The walls around many business schools remain high, eroding interdisciplinary education and research collaboration that might address some grand challenges facing society. In response, we . . . argue business schools should lower their walls to engage with other academic departments to address such grand challenges in a way that engenders social value.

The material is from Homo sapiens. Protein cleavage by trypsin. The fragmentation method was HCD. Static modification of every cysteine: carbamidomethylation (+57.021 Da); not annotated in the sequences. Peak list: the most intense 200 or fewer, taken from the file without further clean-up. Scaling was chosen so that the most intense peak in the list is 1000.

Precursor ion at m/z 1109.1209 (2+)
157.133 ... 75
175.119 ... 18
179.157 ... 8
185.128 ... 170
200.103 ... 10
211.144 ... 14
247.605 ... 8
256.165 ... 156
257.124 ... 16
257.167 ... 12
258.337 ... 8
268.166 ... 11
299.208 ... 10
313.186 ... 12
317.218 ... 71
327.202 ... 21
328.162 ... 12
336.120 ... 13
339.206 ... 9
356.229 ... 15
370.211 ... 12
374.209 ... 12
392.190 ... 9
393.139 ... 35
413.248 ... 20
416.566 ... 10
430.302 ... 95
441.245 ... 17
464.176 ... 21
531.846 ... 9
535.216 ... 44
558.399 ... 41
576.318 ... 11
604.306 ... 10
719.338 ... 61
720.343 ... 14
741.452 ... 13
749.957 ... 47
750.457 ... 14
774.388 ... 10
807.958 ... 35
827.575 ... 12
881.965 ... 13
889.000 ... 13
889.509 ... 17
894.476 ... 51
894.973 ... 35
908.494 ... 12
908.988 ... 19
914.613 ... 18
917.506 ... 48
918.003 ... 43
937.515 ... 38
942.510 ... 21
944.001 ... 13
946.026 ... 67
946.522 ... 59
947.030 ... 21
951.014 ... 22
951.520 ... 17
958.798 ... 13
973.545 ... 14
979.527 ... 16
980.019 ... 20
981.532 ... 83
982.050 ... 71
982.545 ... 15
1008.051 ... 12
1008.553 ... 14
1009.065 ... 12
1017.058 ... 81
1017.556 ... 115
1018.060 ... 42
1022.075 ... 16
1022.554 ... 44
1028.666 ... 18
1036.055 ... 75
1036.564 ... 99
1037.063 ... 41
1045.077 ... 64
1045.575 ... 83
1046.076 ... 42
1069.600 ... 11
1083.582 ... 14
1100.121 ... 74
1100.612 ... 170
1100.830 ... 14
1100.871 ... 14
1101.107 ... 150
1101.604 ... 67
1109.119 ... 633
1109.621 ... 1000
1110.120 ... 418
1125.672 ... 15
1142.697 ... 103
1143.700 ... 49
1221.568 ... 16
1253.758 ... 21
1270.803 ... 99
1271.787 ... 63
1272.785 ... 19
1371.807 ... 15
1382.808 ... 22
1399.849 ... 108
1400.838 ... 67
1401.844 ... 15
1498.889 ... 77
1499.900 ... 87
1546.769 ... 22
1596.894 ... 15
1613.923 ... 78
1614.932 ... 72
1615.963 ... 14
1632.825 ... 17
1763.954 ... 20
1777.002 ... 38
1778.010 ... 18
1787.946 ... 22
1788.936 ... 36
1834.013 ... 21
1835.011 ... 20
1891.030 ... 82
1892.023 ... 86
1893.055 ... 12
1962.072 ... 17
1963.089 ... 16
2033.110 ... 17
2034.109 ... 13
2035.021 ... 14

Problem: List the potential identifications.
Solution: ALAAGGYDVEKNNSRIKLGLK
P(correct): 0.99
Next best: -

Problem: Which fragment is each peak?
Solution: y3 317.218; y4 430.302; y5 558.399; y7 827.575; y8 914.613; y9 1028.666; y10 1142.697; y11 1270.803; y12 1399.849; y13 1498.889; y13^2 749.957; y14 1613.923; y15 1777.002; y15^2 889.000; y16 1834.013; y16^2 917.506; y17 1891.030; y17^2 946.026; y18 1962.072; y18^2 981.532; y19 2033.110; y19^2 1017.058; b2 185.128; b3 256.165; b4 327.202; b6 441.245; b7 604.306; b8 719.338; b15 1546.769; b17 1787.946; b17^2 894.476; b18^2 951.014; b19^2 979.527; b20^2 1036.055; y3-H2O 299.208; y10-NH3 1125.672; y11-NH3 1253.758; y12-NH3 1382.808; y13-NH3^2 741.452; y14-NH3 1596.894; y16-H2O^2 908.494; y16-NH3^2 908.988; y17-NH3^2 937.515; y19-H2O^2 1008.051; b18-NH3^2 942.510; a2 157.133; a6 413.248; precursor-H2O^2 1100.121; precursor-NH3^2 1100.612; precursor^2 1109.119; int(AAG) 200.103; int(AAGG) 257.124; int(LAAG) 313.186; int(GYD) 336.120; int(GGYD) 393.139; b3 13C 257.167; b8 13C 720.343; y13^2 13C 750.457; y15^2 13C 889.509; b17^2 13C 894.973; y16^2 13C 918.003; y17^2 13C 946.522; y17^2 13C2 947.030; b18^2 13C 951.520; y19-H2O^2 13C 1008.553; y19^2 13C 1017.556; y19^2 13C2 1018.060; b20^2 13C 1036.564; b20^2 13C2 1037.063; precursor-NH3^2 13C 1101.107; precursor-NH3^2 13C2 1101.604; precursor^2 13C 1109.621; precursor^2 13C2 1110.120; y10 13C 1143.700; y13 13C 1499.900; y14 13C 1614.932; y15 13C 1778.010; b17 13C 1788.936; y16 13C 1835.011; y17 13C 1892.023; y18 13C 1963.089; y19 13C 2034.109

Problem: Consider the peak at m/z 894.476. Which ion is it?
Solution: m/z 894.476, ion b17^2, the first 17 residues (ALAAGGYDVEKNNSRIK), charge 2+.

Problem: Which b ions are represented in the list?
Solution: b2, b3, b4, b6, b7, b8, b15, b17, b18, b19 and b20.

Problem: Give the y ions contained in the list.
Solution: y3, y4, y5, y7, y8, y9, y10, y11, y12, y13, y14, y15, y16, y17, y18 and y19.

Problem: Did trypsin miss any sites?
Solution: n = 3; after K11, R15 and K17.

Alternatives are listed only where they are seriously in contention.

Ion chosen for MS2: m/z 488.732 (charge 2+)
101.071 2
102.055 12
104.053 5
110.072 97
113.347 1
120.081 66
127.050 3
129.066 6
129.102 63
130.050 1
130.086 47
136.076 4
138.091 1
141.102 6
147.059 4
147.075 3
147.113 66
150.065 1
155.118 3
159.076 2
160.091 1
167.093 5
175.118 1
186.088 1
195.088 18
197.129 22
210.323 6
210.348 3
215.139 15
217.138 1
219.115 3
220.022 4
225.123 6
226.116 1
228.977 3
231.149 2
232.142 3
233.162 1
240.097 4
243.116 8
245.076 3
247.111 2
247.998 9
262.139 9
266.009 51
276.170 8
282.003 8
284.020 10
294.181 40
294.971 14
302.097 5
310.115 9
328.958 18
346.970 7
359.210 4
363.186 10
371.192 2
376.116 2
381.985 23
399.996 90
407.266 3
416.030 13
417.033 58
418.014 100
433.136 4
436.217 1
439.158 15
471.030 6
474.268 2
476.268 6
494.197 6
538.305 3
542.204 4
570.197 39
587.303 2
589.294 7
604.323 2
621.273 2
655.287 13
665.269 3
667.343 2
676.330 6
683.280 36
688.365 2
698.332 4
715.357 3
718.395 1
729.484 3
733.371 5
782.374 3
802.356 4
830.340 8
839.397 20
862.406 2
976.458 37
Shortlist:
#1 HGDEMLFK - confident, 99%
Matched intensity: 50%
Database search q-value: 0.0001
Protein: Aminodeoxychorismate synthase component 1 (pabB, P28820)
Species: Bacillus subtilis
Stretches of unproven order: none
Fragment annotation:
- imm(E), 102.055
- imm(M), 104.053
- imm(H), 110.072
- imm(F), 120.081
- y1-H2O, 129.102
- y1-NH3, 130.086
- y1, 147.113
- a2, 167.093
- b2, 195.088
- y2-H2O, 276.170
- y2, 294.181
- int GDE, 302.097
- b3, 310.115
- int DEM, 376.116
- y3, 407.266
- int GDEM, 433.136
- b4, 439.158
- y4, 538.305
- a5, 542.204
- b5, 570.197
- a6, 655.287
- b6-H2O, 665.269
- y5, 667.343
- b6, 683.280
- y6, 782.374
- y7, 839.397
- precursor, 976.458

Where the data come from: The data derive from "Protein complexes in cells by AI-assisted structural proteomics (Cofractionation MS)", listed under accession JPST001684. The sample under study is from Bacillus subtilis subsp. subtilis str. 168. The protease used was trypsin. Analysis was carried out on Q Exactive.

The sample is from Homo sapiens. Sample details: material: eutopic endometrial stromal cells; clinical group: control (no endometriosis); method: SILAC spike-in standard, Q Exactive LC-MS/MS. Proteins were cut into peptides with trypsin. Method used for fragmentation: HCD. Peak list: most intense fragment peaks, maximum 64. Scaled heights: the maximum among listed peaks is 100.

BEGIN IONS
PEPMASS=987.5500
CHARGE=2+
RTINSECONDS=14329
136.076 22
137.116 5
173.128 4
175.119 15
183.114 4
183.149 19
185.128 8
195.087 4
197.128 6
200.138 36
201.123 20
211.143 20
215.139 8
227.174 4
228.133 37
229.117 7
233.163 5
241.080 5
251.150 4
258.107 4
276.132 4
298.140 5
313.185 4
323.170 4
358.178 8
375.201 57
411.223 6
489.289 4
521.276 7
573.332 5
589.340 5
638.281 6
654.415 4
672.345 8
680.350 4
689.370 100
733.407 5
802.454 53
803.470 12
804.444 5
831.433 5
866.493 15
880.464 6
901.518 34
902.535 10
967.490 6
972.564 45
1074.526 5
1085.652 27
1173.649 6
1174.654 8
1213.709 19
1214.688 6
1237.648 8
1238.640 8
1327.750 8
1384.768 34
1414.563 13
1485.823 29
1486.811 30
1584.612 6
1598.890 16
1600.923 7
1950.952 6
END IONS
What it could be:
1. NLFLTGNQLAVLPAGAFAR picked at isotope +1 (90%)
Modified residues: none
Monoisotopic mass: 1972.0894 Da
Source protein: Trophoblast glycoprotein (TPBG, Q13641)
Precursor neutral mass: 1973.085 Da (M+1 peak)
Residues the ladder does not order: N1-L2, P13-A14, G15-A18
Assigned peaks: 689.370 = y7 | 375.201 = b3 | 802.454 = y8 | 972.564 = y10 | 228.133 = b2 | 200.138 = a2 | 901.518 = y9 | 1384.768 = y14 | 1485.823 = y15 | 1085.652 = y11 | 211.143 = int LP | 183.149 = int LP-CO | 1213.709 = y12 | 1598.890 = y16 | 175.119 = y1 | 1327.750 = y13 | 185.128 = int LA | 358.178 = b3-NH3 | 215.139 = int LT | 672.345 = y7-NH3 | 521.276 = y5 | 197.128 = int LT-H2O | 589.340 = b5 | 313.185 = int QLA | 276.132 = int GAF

—Currie, et al.1
Business education, higher education, change agents, liberal learning, professional programs, autonomy, social agency, self-concept
This book has been about lowering the walls at Whittier College, but its lessons can be applied to other institutions. We were fortunate to have generous funding from the Andrew W. Mellon ...